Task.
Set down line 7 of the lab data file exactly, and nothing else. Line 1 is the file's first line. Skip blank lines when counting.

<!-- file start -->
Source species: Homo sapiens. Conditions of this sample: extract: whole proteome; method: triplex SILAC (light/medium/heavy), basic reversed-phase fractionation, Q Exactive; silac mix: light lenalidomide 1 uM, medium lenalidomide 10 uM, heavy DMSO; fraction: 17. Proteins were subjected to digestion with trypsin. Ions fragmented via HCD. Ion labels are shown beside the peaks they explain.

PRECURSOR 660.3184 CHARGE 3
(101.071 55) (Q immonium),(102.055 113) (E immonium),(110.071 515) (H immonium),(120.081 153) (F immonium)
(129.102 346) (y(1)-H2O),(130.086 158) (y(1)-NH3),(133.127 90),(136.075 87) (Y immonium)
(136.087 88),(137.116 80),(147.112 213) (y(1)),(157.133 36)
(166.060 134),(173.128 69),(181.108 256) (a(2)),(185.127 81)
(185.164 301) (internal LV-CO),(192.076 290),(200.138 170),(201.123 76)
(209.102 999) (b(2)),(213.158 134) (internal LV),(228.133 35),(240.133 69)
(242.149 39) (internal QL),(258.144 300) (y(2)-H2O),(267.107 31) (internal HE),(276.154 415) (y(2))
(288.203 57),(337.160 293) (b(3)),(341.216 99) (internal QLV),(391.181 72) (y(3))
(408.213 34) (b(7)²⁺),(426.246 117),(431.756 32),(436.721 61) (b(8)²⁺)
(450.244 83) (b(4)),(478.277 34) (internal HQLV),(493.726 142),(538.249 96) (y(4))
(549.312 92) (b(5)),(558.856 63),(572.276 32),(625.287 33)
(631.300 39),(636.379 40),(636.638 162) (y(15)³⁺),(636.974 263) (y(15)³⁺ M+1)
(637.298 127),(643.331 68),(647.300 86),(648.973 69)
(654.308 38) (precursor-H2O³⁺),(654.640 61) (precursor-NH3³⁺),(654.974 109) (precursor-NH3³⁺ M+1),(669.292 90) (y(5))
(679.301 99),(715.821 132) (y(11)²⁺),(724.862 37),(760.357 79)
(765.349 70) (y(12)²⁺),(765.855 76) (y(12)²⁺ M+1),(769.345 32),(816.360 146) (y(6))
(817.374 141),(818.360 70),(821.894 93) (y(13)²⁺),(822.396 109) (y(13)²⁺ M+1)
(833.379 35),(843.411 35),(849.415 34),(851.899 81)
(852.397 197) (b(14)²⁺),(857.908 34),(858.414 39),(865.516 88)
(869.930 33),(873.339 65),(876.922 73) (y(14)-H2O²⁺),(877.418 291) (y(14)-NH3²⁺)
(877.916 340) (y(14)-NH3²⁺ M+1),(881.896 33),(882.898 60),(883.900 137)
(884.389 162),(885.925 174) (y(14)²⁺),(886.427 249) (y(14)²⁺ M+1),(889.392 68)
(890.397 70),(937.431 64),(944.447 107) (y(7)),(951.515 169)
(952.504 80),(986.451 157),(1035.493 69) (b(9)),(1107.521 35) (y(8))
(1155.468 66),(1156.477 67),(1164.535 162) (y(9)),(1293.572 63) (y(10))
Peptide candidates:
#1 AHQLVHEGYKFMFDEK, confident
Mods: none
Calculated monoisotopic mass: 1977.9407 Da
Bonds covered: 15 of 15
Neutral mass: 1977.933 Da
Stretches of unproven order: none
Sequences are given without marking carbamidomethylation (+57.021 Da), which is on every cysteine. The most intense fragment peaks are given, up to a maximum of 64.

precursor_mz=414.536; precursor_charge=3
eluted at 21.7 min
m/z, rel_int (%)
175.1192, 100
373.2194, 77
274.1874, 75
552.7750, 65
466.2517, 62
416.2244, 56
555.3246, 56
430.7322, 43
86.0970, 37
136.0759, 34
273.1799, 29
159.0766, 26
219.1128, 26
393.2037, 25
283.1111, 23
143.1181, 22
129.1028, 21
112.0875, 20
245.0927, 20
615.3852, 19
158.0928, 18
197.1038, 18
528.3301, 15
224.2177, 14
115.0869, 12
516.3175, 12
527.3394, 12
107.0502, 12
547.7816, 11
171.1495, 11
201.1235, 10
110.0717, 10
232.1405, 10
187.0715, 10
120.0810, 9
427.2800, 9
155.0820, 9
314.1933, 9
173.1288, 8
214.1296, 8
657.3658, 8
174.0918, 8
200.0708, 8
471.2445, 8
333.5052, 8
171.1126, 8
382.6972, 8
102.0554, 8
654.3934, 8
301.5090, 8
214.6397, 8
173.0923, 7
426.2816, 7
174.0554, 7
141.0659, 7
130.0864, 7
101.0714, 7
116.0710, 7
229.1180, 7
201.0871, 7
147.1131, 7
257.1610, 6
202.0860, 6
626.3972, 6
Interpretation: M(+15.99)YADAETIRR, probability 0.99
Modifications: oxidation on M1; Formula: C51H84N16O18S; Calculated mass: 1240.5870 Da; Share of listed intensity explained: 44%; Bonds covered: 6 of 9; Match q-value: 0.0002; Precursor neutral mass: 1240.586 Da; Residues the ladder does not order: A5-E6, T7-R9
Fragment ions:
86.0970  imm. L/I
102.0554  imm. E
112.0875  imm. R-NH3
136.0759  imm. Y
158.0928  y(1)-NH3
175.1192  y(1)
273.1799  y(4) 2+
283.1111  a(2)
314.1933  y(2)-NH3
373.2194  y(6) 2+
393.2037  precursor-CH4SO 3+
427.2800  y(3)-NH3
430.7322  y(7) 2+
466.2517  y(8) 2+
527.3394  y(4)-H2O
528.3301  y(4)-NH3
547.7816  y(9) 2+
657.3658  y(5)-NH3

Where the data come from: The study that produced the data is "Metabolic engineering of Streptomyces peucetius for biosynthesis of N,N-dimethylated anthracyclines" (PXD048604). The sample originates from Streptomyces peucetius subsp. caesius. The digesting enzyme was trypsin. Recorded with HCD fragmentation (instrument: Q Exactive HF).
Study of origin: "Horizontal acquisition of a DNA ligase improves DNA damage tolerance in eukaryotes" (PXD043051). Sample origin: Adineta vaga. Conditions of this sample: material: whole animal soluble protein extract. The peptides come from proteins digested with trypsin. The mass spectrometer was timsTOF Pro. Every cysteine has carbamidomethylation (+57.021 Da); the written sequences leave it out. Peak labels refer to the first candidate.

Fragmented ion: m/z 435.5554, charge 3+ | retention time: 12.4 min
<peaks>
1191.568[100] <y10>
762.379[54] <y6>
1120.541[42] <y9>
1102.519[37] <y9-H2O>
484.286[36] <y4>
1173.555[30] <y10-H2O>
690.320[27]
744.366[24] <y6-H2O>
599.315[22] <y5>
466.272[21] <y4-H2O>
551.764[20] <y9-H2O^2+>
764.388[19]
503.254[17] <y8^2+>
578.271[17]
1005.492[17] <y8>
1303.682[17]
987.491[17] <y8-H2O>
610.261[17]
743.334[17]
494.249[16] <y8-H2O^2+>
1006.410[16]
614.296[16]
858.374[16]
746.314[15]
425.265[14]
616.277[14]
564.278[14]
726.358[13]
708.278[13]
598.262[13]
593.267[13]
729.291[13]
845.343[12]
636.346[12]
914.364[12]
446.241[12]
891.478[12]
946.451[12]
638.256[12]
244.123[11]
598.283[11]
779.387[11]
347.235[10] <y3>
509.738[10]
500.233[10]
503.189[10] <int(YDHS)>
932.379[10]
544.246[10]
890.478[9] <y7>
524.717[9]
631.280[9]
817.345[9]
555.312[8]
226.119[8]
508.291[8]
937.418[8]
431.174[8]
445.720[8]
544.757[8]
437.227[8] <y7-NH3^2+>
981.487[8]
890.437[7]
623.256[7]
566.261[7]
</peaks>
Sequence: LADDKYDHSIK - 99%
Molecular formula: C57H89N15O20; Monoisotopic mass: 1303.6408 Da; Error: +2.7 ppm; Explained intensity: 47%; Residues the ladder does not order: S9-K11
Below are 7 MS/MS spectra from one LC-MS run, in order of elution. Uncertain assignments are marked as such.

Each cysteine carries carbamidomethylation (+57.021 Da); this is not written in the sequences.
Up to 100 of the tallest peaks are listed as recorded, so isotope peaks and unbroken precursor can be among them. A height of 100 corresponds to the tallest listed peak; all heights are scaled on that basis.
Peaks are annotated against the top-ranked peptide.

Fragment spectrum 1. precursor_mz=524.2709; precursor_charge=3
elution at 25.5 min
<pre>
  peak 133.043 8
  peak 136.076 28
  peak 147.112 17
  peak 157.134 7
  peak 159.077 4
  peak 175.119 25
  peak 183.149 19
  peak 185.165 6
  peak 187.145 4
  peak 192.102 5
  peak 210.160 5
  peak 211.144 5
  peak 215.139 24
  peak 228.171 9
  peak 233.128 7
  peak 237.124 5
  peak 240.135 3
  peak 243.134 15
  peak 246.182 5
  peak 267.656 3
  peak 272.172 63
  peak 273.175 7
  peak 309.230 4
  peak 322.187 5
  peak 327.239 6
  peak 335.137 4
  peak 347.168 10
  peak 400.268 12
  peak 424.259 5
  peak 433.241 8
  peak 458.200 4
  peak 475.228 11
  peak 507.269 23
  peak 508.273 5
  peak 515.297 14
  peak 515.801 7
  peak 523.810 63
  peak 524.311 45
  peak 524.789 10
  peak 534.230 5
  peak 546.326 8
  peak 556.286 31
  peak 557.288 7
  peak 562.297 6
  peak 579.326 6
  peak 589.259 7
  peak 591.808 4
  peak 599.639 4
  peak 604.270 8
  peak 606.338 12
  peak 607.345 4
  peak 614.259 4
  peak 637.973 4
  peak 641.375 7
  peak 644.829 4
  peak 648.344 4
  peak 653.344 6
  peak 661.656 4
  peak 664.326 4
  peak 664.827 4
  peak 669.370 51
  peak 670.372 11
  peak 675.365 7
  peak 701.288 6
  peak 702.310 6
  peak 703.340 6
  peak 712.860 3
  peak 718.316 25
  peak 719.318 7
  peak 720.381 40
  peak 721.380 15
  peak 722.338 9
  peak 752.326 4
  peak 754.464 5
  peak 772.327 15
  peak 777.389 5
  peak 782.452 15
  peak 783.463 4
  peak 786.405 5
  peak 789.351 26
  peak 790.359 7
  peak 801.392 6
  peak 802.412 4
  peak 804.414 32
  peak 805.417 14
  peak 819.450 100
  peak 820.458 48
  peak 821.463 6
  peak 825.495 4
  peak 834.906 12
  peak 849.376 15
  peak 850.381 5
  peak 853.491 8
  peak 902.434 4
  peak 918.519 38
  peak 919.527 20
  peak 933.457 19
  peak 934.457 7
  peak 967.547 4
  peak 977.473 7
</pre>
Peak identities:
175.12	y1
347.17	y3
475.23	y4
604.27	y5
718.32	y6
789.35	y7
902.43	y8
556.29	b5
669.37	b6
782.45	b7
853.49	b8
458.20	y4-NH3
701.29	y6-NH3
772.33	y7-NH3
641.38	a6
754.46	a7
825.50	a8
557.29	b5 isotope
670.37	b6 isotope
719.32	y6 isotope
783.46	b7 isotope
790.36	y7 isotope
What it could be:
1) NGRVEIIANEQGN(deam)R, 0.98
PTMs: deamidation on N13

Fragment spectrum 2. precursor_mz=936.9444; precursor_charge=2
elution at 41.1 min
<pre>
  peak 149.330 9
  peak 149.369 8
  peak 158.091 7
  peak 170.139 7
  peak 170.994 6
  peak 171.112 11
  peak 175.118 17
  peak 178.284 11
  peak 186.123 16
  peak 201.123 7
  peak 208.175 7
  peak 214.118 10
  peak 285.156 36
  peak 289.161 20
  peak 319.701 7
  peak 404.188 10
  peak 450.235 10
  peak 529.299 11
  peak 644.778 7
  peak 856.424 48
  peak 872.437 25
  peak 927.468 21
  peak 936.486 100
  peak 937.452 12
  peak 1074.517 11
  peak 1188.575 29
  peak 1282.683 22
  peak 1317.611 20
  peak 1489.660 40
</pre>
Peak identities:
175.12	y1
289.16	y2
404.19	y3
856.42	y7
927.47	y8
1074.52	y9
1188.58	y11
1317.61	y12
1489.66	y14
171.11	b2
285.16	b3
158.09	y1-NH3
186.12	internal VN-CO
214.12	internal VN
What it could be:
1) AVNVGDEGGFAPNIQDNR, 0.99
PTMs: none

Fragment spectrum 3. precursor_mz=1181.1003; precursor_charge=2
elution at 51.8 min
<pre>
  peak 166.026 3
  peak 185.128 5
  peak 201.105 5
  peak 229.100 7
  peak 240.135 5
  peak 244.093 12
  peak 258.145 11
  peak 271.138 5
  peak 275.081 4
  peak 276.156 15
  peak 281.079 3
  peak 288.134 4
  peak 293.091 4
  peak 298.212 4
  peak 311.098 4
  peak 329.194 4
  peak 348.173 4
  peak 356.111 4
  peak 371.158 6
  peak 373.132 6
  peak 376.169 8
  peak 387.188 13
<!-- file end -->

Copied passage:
(185.164 301) (internal LV-CO),(192.076 290),(200.138 170),(201.123 76)